By John Mulderig
Source: Catholic News Service
(Focus) is a fact-based slice of psychedelic history that sees Elliot Teichberg
(comedian Demetri Martin), the young manager of a failing motel in New York's Catskills,
inadvertently becoming a crucial player in the staging of the iconic 1969 music
Mamie Gummer, Jonathan Groff and Demetri Martin star in a scene from the movie "Taking Woodstock."
Though it traces its protagonist's growth
toward a healthier relationship with his immigrant parents—ferociously
pessimistic mother Sonia (Imelda Staunton) and downtrodden father Jake (Henry
Goodman)—director Ang Lee's gently rambling comedy portrays Elliot's public
avowal of his homosexuality as another positive step toward emotional maturity.
As adapted from Elliot Tiber's 2007
memoir, Taking Woodstock: A True Story of
a Riot, a Concert and a Life (Tiber's name at birth was Teichberg), James
Schamus' script opens with Elliot forsaking his life as a New York City
decorator to return upstate where Sonia and Jake are on the verge of losing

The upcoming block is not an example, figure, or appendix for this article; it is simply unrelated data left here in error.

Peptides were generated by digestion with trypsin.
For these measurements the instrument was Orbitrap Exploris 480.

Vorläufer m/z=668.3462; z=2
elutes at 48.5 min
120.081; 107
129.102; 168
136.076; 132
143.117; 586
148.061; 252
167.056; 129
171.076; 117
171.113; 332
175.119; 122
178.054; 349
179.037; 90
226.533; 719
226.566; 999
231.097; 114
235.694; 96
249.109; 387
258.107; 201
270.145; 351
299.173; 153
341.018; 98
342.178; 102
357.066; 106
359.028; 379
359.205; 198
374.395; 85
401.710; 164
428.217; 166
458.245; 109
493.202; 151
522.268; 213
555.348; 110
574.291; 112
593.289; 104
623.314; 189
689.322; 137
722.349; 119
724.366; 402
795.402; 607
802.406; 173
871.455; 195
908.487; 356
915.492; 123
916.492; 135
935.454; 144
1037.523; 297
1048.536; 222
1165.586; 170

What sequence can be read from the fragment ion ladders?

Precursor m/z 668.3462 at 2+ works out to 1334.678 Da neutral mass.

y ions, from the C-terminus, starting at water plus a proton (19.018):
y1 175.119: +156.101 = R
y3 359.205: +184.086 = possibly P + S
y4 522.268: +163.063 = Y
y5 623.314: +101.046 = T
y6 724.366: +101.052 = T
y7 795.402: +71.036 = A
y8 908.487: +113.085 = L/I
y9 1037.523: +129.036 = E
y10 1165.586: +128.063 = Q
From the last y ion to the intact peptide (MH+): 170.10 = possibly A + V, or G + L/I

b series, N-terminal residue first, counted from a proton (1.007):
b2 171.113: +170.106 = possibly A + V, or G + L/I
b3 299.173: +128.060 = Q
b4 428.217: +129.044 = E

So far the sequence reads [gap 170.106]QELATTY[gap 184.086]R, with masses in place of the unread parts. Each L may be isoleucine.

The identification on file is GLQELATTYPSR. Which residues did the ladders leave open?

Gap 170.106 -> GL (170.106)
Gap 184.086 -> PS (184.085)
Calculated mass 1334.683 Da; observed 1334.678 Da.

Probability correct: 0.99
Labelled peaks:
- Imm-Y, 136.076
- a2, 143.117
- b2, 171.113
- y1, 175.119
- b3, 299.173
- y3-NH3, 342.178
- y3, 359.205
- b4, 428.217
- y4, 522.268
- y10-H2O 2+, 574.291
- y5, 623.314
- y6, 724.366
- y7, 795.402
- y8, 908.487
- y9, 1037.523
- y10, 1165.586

their fleabag hostelry, the El Monaco, to foreclosure.
Learning that Michael Lang (Jonathan
Groff), the moving spirit behind the planned rock concert, has had his permit
pulled by a neighboring town, Elliot—who heads the Chamber of Commerce of tiny
Bethel, N.Y., where the El Monaco is located—offers the impresario the
necessary permission to hold his event there.
He also introduces Michael to local dairy
farmer Max Yasgur (Eugene Levy), whose land proves an ideal site for the
Hippie culture is embodied by the
Earthlight players, tenants of a barn on the Teichbergs' land, who repeatedly
indulge an avant-garde fondness for disrobing in public, and by an unnamed
couple (Paul Dano and Kelli Garner) Elliot encounters once the festival gets
under way who invite him into their VW van to drop acid and canoodle, though
how far the latter activity goes is left uncertain.
Ex-Marine and current transvestite Vilma
(Liev Schreiber)—who volunteers to provide security after the Mob tries to sell
the Teichbergs' protection—is another "free spirit" quite at home with
the apparent paradoxes in his resume. Partly under Vilma's inspiration, Elliot
flirts with, publicly kisses and later wakes up in bed beside a construction
worker who has caught his fancy.
The film contains a benign view of
homosexual acts, group sex and transvestism, nonsexual full frontal nudity,
drug use, a half-dozen uses of profanity, and frequent rough and some crude
language. The USCCB Office for Film & Broadcasting classification is
O—morally offensive. The Motion Picture Association of America rating is
R—restricted; under 17 requires accompanying parent or adult guardian.
- - -
Mulderig is on the staff of the Office
for Film & Broadcasting of the U.S. Conference of Catholic Bishops.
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